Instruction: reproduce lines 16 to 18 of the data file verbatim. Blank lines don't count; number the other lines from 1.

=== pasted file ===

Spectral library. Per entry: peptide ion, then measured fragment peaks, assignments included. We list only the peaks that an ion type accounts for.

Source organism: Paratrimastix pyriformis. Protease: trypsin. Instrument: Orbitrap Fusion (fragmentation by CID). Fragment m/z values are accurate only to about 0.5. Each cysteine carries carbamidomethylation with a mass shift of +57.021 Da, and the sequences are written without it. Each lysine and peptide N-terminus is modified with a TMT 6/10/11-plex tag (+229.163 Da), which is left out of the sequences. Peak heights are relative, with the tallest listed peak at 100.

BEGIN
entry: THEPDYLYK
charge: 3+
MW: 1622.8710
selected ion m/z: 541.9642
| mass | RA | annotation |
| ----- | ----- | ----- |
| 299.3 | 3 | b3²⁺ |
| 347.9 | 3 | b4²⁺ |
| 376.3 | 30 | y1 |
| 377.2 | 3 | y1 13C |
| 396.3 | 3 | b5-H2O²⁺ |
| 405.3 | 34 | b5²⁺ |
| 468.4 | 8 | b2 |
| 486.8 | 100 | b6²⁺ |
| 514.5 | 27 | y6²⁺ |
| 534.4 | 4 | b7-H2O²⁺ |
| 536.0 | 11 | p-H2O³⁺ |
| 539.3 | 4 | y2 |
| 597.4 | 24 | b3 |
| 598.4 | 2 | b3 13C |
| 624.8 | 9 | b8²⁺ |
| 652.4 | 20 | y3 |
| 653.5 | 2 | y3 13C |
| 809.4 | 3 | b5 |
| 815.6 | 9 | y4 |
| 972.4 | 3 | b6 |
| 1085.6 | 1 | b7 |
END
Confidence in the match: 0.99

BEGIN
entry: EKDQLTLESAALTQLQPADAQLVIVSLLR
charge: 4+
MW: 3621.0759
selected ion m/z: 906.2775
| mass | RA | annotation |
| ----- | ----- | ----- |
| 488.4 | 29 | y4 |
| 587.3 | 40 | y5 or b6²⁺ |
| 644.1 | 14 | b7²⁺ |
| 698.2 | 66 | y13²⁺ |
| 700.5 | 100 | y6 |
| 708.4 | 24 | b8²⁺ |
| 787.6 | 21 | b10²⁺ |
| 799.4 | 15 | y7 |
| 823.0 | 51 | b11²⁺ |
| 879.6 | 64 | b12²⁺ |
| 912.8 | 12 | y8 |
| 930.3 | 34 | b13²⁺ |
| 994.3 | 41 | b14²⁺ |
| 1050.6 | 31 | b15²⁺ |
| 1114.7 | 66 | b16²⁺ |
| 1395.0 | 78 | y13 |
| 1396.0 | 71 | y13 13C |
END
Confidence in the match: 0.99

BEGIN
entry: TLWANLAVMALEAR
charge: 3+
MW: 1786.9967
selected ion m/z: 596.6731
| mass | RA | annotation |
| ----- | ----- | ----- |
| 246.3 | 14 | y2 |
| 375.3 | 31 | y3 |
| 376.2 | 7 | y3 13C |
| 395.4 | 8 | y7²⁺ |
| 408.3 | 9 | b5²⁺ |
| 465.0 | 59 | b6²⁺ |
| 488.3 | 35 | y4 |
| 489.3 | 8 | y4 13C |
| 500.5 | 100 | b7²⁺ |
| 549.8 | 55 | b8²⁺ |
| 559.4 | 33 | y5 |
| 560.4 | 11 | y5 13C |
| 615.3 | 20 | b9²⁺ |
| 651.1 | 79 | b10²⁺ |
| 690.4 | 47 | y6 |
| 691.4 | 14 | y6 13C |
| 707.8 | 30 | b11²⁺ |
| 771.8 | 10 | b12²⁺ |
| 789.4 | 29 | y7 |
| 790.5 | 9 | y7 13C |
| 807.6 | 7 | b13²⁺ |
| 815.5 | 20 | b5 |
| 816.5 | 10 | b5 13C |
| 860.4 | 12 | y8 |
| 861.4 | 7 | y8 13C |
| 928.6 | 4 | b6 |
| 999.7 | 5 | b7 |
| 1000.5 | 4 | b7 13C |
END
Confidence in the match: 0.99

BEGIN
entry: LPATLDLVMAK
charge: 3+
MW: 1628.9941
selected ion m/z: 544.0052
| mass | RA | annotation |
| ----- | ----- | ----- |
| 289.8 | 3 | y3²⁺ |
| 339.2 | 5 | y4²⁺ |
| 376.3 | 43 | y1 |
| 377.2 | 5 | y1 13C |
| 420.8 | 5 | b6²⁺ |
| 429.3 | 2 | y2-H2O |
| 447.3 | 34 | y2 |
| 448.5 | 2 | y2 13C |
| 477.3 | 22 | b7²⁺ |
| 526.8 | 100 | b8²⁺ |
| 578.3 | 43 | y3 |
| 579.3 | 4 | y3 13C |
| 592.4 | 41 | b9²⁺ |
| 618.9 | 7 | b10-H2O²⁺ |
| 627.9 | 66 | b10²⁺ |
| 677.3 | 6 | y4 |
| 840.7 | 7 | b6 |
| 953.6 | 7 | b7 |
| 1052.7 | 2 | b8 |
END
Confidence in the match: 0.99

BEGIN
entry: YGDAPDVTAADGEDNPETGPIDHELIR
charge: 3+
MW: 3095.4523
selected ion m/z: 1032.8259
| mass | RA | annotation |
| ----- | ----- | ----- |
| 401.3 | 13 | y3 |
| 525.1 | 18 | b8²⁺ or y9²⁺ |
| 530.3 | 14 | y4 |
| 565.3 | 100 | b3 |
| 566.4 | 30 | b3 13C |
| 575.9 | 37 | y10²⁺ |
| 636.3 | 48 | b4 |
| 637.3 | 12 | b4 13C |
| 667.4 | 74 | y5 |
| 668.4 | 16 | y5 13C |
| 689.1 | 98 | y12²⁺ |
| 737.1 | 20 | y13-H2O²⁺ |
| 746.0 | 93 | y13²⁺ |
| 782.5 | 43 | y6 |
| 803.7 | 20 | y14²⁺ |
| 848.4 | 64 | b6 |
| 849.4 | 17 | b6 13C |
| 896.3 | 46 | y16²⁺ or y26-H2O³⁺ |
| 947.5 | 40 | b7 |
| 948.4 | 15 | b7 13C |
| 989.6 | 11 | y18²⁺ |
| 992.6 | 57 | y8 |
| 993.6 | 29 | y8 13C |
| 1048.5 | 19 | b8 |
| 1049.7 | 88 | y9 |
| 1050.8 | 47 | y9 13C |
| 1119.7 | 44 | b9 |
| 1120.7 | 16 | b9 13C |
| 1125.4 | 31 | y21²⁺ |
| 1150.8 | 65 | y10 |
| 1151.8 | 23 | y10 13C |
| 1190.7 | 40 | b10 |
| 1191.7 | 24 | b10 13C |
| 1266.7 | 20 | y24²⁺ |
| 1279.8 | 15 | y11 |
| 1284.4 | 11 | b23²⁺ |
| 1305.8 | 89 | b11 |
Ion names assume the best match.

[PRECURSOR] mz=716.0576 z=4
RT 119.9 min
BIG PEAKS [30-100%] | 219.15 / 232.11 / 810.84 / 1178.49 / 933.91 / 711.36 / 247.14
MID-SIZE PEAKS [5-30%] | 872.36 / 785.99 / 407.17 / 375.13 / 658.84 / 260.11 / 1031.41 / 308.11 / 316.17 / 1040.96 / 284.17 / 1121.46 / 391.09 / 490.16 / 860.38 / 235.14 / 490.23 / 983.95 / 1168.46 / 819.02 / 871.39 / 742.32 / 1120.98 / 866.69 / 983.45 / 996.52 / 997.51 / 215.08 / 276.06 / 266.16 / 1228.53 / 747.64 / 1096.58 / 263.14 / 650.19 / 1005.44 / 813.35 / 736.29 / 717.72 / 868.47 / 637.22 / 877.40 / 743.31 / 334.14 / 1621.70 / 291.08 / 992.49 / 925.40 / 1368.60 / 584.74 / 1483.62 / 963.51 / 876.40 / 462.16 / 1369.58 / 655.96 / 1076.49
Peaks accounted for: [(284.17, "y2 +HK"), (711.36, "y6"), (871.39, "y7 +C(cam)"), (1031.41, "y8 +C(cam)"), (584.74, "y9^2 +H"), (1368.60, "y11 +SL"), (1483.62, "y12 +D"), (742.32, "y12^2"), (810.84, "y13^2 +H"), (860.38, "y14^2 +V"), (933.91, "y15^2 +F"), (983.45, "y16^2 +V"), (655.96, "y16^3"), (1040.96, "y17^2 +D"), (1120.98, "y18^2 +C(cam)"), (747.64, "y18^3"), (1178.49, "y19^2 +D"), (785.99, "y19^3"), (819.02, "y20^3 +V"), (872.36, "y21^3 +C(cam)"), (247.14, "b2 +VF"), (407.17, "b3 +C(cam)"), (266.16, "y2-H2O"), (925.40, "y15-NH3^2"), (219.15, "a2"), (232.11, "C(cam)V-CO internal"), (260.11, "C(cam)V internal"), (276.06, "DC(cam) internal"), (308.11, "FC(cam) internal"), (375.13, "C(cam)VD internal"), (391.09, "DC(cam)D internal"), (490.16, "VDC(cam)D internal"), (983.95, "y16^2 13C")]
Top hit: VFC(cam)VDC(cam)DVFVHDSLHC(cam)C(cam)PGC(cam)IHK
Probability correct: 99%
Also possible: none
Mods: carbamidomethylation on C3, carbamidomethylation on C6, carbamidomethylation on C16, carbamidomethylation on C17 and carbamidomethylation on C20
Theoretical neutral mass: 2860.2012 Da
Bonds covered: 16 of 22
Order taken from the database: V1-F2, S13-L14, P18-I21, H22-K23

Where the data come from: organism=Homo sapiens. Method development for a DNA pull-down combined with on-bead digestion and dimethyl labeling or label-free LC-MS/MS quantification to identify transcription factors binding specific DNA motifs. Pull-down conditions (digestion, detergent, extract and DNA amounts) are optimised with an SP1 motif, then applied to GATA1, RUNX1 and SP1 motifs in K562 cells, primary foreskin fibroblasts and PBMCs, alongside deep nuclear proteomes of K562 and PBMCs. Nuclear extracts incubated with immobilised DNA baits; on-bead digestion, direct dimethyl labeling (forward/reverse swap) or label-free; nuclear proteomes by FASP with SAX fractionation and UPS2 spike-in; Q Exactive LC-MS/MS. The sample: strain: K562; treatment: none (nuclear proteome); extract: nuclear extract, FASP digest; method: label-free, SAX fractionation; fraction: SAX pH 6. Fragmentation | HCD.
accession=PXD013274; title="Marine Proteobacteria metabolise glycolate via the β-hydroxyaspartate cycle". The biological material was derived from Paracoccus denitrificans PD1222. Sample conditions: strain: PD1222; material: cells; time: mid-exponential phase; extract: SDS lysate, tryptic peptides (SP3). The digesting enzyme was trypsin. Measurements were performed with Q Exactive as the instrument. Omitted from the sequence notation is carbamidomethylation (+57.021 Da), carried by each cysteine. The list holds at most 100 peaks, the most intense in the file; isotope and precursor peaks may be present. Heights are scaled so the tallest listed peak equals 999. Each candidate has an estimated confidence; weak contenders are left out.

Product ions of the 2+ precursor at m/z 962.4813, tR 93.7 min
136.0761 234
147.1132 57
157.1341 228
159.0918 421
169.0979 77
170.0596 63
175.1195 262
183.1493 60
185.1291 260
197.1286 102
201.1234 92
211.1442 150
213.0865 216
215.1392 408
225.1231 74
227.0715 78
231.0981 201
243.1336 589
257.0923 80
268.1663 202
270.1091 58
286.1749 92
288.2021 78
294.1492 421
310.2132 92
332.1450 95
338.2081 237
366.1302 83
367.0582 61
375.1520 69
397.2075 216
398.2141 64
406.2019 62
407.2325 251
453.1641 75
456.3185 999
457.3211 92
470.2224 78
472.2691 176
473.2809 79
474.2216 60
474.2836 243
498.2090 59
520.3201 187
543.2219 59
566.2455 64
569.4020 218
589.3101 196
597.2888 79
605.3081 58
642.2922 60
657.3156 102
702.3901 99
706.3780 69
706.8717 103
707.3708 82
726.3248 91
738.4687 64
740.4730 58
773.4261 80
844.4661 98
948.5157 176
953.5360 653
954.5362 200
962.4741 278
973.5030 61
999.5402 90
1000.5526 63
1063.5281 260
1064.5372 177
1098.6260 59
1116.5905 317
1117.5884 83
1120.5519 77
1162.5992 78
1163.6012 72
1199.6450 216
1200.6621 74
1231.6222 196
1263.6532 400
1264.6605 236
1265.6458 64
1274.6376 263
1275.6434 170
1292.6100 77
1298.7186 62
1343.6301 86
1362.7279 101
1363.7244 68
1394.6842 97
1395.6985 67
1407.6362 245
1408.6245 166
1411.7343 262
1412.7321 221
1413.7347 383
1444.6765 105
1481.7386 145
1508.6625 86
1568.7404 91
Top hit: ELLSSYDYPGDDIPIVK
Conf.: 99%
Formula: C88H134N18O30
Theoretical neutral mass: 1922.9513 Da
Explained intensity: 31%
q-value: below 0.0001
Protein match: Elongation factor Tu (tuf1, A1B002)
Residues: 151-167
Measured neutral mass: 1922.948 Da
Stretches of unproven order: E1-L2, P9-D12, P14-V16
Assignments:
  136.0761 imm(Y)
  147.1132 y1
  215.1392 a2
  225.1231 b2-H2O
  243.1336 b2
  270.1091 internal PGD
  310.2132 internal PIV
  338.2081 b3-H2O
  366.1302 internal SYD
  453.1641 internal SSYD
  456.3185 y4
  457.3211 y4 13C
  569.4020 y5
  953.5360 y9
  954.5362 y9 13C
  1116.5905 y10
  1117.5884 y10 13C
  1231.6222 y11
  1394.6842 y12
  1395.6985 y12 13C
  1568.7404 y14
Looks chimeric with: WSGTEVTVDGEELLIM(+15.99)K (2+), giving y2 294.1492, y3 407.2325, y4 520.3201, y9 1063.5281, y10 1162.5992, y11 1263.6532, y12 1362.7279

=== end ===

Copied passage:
| 468.4 | 8 | b2 |
| 486.8 | 100 | b6²⁺ |
| 514.5 | 27 | y6²⁺ |